Photo by George Lauby
From left: Joanna LeMoine, Brandon Myers and Kelly Allen.
The National Weather Service recognized Lincoln County Monday as “Storm Ready,” with procedures in place to alert residents of approaching severe weather and preparations in place to deal with it, if it arrives.Storm Ready designations began in 1999 in seven communities in the area of Tulsa, Okla. and are now in place in 2,600 communities.
Warning Coordination Meteorologist Kelly Allen presented a banner and certificate to Lincoln County Emergency Management Director Brandon Myers and Assistant Director Joanna LeMoine before the Lincoln County Board of Commissioners.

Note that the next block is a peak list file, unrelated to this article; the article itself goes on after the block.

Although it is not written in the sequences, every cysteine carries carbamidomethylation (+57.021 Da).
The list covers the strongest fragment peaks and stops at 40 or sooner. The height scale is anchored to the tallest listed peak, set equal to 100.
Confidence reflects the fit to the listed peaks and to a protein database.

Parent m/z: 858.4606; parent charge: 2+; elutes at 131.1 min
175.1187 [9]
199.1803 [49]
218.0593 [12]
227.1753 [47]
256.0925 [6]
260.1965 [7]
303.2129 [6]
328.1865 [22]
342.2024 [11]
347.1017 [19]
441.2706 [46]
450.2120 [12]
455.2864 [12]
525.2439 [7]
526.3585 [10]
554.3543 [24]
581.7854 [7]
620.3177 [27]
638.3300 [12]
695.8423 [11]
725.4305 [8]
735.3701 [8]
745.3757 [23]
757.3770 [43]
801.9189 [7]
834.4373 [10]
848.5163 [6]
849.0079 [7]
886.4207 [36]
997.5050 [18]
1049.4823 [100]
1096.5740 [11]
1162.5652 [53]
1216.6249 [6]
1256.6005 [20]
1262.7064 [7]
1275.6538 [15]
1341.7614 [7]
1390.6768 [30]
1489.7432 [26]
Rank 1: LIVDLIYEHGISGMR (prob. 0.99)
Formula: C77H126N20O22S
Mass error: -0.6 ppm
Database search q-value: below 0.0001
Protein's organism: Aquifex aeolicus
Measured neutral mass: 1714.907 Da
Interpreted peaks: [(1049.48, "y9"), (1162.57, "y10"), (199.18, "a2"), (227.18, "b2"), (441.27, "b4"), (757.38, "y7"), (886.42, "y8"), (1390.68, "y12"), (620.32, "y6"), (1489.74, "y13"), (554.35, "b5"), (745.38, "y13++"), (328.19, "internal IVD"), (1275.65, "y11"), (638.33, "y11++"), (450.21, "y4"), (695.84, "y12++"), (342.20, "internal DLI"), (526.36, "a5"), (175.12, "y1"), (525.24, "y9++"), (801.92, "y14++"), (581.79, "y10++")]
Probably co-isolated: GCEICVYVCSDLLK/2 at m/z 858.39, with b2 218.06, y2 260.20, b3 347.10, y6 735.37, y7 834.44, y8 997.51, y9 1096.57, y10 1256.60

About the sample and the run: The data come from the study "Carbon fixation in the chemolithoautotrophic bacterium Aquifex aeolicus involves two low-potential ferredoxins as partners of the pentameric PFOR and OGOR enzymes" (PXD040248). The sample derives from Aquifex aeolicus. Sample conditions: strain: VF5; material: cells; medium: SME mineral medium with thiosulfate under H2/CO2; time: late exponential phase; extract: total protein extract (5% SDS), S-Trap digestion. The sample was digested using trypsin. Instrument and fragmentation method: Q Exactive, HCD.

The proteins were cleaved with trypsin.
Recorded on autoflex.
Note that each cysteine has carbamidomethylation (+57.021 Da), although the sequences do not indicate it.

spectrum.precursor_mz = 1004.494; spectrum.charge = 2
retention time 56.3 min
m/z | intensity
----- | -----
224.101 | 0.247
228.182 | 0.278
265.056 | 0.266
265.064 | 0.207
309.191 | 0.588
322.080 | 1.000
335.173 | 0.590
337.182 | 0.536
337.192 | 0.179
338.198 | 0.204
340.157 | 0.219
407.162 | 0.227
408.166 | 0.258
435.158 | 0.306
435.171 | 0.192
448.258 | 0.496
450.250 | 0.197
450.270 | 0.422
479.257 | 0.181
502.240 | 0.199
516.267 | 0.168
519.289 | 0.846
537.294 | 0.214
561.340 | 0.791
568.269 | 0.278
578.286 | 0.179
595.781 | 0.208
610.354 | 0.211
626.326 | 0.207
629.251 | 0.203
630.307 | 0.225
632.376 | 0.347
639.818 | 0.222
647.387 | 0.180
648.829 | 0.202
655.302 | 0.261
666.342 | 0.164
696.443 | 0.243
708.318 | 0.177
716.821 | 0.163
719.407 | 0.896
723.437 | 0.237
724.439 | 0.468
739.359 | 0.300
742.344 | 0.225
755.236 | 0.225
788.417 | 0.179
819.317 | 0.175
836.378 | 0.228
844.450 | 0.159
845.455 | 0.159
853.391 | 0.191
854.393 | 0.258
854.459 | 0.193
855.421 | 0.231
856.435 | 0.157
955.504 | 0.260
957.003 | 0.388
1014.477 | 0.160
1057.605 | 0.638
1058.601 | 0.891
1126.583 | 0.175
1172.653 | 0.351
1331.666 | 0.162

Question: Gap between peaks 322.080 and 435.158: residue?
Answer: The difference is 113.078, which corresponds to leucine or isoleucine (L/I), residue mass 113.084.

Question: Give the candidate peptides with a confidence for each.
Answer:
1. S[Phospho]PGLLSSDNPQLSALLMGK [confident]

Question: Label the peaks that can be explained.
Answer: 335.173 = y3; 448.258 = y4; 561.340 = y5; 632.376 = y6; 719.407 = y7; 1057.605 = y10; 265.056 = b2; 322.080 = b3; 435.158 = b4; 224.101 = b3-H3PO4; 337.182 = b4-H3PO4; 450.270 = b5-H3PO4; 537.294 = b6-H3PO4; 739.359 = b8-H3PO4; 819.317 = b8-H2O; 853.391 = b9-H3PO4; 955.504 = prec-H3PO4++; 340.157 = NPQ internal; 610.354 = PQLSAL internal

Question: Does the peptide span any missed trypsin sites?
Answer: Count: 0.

To be Storm Ready, a community must:
• Establish a 24-hour warning point and emergency operations center.
• Have more than one way to receive severe weather forecasts and warnings and to alert the public.
• Create a system that monitors local weather readiness.
• Promote the importance of public readiness through community seminars
• Develop a formal hazardous weather plan, which includes training severe weather spotters and holding emergency exercises.
“Every year, more than 500 Americans lose their lives to severe weather and floods,” Allen said. “More than 10,000 severe thunderstorms, 2,500 floods and 1,000 tornadoes affect the United States annually…. Potentially deadly weather can affect every person in the country. That’s why NOAA’s National Weather Service developed the Storm Ready program.”